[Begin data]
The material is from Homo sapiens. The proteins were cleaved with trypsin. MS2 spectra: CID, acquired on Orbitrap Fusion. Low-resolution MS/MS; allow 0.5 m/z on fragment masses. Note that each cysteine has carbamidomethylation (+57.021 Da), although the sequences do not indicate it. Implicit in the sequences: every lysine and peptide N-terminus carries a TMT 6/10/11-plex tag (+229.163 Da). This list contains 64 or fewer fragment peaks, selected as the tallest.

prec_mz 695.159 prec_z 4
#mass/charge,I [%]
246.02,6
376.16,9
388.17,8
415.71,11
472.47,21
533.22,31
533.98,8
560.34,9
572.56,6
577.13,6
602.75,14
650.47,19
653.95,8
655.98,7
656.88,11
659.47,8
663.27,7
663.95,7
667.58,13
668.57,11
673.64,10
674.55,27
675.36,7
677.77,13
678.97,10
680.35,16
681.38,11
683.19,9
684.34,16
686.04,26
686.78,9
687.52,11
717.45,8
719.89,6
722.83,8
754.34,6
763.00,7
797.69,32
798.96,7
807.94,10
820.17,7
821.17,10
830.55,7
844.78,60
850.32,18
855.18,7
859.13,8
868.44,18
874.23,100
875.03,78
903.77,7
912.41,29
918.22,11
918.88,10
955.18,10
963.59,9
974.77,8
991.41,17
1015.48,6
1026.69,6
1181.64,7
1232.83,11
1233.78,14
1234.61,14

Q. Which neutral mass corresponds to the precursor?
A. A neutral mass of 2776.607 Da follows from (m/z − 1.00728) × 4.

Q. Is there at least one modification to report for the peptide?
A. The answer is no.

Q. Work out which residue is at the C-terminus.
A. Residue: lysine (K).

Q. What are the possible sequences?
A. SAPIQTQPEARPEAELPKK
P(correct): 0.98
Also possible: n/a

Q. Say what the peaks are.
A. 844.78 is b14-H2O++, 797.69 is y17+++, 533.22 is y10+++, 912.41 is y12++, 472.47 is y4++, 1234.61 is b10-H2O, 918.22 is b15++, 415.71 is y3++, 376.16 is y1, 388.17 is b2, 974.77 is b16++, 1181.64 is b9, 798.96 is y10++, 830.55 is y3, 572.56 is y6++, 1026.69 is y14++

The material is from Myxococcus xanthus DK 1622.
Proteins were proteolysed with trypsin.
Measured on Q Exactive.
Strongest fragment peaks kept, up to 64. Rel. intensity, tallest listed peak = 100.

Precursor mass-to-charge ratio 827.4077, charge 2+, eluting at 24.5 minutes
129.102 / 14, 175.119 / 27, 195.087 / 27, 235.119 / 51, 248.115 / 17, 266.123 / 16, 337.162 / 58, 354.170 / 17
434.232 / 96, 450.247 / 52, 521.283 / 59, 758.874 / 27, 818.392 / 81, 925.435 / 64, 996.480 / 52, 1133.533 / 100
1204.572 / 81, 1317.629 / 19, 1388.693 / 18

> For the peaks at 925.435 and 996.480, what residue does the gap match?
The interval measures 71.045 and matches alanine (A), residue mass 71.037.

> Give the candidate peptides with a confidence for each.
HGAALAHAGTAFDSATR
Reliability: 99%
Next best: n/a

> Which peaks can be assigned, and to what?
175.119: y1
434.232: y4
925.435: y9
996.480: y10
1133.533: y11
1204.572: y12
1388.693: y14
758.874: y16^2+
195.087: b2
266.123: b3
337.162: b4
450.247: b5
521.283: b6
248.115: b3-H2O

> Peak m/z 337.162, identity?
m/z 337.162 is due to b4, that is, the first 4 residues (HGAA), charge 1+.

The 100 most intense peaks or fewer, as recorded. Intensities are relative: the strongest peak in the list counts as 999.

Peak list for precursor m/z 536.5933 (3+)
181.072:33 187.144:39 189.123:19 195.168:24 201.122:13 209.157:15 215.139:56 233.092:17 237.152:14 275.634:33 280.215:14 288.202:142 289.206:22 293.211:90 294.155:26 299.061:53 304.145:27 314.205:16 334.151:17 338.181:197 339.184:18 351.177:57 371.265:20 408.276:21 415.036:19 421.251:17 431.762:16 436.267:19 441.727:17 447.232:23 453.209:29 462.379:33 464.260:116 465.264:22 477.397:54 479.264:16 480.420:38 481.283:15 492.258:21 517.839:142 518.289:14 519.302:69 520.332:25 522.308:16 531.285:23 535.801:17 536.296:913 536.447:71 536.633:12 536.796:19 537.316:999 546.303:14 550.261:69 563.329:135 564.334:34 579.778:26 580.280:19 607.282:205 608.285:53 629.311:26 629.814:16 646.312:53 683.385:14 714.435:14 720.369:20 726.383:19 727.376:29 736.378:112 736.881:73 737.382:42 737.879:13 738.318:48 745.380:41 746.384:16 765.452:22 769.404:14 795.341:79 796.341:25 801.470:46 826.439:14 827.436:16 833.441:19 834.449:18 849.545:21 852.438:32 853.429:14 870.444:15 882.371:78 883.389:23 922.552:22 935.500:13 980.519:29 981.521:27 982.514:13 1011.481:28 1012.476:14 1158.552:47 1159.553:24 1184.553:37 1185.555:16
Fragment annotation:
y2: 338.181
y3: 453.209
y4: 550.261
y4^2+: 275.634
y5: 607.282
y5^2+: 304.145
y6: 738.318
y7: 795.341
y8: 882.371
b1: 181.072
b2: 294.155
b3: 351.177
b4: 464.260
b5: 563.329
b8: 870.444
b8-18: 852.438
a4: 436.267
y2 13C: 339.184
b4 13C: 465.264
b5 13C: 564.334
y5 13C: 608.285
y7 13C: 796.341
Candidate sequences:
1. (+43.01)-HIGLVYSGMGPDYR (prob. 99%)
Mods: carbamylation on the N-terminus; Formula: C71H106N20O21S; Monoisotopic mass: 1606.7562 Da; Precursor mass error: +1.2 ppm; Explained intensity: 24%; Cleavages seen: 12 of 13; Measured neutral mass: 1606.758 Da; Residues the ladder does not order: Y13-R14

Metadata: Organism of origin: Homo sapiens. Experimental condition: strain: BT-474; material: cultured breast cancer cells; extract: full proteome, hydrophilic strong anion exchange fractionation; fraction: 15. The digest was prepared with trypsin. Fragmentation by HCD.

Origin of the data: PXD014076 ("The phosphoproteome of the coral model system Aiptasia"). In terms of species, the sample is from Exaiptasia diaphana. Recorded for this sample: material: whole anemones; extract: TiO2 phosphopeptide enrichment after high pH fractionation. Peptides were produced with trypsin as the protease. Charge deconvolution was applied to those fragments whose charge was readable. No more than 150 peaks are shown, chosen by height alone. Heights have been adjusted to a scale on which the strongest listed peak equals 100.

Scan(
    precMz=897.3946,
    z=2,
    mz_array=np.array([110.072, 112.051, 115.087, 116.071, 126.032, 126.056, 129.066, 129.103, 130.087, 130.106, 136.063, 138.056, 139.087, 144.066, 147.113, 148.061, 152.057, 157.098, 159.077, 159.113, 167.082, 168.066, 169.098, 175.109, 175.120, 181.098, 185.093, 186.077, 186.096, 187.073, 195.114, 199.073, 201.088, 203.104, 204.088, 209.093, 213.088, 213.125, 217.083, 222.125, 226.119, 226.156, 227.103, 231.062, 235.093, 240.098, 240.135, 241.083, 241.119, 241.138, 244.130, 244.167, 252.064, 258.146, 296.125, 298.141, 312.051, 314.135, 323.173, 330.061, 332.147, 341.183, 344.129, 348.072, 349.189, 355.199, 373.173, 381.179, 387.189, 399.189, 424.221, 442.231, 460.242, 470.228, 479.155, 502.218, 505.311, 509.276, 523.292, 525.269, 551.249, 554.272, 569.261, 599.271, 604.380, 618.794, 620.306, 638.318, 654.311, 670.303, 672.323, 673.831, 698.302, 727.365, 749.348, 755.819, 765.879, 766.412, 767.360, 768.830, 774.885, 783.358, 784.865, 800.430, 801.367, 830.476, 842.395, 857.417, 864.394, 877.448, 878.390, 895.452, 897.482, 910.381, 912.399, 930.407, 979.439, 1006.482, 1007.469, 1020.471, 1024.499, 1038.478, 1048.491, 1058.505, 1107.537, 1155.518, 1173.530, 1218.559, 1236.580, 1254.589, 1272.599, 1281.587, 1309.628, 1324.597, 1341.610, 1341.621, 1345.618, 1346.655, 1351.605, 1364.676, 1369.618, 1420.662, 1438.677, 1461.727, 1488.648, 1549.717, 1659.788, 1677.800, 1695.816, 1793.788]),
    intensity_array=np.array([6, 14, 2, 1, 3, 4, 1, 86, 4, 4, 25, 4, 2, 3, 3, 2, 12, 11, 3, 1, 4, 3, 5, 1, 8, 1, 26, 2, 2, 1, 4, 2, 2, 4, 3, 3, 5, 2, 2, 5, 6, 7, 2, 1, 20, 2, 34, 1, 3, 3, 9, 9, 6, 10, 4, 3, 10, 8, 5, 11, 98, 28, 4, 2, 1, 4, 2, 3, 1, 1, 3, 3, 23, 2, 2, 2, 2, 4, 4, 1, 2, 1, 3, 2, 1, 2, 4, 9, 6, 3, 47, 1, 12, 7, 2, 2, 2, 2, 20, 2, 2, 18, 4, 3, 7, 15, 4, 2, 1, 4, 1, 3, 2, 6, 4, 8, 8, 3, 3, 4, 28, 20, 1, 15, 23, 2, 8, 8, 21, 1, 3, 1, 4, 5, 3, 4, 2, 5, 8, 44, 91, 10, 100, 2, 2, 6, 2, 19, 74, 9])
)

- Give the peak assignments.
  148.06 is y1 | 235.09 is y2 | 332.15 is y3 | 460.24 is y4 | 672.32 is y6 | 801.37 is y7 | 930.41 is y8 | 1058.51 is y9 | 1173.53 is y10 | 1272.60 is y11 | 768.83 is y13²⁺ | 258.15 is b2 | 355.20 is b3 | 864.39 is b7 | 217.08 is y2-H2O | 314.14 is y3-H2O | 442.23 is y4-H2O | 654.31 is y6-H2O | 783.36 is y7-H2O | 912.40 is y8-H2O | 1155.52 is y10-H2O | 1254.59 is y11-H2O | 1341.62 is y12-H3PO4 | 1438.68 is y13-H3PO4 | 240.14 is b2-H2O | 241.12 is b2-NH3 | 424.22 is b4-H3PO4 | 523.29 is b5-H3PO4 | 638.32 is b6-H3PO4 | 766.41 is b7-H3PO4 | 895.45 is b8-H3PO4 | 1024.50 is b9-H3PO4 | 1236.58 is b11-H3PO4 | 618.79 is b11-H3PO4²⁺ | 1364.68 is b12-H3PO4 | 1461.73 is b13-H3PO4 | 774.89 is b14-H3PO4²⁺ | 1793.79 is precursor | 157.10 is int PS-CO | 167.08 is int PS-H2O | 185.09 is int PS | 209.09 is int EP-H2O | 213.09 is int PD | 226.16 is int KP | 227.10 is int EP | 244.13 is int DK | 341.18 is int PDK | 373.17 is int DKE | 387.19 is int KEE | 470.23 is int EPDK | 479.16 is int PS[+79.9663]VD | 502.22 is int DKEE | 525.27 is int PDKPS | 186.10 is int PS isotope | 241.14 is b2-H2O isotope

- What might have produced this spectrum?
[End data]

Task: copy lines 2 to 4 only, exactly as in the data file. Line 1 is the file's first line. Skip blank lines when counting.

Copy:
prec_mz 695.159 prec_z 4
#mass/charge,I [%]
246.02,6